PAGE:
Boeing Company foresees global demand for a ballistic missile-defense shield it is co-developing to help guard Israel, the head of the company's military business said Wednesday.
Israel is getting set for the first full flight test of its Arrow anti-missile system using a new high-altitude interceptor called Arrow 3.
"As we prove out that technology, and show that it's not only affordable but effective, we think there will be additional global market opportunities for that capability," Dennis Muilenburg, chief executive of Boeing's defense, space and security arm, told Reuters.
Boeing thinks potential markets may include India, Singapore and South Korea, a company official said.
The United States and Israel have been jointly developing Arrow since 1988. Boeing's counterpart on the project is state-owned Israel Aerospace Industries. Arrow 3, which operates outside the atmosphere, making it the system's highest-altitude component, is expected to be deployed by 2014, according to the U.S. Congressional Research Service.
The capabilities to be demonstrated in the coming test include searching further and higher for missiles of the type being designed and tested by Iran. No intercept of a simulated enemy design is scheduled in the upcoming test.
Boeing is set to produce half or more of the Arrow 3 interceptors in the United States, with Israel doing the integration. A key selling point, Boeing contends, would be the system's relative affordability.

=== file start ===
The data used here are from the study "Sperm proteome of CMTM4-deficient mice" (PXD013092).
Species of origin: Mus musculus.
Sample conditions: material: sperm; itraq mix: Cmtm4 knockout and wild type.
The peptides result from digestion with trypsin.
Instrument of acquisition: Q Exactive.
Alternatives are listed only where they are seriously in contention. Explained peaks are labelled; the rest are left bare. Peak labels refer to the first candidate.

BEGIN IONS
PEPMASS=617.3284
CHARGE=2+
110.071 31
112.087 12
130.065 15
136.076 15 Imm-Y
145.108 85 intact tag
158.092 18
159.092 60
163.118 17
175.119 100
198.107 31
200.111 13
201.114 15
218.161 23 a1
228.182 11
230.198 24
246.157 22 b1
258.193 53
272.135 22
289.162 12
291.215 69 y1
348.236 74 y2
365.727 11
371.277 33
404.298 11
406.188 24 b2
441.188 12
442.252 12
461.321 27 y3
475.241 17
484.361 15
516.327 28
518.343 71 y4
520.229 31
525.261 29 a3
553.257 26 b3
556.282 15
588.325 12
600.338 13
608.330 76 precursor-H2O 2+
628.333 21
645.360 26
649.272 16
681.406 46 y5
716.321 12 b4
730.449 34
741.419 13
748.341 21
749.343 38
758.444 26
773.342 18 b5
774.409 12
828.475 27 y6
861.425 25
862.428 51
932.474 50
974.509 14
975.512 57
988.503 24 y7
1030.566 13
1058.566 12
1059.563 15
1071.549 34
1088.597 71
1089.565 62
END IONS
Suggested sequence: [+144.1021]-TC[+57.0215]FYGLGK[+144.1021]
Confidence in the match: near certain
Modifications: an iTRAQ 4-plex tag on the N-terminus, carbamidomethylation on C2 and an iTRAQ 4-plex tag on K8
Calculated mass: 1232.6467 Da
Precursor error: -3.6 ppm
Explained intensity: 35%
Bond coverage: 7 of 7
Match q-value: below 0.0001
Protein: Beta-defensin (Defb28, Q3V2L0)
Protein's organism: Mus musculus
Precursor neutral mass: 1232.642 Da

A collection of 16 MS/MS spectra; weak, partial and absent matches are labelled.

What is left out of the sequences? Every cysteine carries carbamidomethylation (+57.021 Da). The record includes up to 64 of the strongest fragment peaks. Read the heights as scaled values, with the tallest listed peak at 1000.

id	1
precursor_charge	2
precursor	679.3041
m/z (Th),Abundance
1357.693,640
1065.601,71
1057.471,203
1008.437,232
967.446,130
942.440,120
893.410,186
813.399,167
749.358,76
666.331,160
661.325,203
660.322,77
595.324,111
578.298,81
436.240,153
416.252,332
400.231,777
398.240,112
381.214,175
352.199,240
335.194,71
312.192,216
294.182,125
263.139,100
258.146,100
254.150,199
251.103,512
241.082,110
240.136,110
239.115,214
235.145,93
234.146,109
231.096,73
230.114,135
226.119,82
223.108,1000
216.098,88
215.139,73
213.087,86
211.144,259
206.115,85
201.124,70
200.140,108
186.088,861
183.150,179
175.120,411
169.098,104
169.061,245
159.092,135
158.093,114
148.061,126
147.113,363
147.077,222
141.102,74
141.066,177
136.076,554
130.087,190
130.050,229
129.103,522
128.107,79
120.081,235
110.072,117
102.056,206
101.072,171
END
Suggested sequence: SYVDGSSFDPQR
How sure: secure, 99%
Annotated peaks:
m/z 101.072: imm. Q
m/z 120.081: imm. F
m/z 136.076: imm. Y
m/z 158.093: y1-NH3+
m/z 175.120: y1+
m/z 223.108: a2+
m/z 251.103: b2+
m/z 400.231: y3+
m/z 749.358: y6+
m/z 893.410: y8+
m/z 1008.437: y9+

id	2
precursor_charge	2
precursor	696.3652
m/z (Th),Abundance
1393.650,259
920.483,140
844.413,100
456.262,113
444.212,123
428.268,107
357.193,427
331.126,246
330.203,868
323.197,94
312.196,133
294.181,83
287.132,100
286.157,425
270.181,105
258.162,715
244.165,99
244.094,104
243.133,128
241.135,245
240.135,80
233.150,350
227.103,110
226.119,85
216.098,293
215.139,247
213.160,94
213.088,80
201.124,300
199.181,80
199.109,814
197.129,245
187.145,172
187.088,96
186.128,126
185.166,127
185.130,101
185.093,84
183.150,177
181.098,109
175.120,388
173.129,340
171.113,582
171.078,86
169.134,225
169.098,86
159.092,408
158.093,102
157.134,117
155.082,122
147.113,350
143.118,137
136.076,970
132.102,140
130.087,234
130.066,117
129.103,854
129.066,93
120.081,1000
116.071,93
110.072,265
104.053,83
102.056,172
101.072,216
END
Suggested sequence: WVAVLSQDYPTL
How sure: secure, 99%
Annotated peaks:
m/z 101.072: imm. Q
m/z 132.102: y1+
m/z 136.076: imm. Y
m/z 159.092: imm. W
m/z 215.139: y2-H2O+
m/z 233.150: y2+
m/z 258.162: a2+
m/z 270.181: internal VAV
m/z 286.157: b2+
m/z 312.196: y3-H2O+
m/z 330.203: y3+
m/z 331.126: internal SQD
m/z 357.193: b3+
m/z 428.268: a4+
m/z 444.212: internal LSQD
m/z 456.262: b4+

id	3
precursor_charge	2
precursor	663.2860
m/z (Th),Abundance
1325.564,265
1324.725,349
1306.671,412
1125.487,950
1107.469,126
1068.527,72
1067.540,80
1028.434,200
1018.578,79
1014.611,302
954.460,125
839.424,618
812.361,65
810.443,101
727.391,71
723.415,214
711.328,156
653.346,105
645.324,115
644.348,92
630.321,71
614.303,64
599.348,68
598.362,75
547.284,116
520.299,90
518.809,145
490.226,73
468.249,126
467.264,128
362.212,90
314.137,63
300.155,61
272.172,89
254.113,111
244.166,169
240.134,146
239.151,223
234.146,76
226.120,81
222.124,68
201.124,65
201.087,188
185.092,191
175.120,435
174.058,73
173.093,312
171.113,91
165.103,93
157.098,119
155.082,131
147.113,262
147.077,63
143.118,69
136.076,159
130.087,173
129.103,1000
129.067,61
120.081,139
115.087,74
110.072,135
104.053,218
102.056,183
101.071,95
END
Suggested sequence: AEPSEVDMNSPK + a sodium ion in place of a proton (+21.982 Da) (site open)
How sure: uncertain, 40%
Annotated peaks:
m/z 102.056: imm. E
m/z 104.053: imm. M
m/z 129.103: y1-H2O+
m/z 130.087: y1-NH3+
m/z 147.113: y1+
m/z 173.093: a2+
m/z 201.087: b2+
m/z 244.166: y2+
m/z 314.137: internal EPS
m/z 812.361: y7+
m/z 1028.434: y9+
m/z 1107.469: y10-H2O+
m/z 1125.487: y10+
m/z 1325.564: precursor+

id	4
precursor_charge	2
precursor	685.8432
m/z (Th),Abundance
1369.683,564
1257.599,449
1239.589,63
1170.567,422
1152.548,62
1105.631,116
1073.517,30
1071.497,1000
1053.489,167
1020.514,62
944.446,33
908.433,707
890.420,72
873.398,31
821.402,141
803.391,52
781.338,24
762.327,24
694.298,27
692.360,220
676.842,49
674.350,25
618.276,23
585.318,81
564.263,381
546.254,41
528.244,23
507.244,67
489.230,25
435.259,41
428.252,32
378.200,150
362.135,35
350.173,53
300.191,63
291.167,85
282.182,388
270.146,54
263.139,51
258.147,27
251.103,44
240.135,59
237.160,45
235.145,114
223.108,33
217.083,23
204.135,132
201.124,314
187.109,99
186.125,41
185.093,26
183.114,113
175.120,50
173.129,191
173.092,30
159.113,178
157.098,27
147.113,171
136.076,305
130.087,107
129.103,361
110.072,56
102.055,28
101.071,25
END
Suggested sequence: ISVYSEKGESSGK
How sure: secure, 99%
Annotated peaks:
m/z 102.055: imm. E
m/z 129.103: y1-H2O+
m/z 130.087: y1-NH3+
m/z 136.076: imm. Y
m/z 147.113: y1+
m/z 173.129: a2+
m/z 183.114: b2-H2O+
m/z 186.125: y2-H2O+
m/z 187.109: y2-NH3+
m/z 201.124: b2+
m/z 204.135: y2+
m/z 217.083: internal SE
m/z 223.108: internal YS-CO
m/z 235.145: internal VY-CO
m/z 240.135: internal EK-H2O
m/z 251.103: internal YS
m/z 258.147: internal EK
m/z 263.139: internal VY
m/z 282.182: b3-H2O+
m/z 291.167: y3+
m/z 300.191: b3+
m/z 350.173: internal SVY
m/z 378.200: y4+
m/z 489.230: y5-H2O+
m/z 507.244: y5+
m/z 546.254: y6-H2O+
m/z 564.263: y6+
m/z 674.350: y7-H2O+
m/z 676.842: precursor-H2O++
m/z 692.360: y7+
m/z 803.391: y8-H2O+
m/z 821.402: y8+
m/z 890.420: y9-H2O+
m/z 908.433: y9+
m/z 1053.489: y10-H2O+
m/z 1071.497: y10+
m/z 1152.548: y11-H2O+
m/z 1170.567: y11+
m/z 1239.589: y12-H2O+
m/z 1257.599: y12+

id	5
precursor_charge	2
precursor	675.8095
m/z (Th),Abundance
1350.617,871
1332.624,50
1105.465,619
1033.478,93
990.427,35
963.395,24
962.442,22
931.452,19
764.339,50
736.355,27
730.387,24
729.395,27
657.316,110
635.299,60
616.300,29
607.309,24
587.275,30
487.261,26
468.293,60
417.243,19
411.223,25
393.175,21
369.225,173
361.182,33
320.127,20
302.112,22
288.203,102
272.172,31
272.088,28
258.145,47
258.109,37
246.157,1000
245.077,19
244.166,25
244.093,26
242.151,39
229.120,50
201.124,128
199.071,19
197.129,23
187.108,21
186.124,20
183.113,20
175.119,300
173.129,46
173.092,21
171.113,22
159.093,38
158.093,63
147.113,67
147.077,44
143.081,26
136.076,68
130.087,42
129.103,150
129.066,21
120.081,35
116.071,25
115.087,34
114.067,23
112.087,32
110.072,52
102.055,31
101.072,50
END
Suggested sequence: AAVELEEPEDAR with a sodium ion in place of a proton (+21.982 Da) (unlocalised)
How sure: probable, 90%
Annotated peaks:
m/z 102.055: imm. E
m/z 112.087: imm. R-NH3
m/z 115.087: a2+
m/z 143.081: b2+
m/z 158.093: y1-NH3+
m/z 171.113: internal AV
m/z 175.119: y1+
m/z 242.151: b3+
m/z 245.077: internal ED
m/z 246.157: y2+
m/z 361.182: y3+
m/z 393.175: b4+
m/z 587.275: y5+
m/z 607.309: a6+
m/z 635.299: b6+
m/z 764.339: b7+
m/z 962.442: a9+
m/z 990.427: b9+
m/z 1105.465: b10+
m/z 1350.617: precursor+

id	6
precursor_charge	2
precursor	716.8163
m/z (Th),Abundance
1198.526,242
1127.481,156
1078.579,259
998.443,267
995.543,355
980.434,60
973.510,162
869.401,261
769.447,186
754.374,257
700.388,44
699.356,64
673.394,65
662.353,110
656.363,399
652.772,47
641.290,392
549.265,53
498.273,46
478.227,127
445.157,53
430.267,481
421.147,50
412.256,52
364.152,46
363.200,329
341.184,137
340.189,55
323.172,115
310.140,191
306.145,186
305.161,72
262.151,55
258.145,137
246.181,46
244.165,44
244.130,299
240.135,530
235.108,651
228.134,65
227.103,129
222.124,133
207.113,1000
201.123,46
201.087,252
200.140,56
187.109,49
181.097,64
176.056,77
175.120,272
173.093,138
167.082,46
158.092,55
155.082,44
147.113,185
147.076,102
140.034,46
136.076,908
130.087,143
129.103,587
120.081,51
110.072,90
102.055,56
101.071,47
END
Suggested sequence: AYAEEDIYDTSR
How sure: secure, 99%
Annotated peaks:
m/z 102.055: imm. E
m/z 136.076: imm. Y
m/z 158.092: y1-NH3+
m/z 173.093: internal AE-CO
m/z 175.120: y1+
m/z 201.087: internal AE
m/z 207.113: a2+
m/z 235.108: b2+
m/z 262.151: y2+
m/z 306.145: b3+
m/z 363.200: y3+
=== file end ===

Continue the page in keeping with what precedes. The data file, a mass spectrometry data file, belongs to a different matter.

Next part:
Lockheed Martin Corp. makes a rival missile shield called the Terminal High Altitude Area Defense. So far, THAAD's only foreign sale has been to the United Arab Emirates. Any overseas sales of the Arrow system would be on a similar government-to-government basis.
Muilenburg said another likely selling point would be the potential for a buyer nation's industry to help in production.
"That's a technology area where many countries are interested in building up their own industrial capacity in addition to providing the defensive capability," he said.
U.S. financial contribution to progressively improved versions of the Arrow system tops $1 billion, the Congressional Research Service says.
The Obama administration's fiscal 2013 budget request includes $99.8 million in joint U.S.-Israeli co-development for missile defense, a sum that U.S. lawmakers have moved to more than double in the ongoing budget process.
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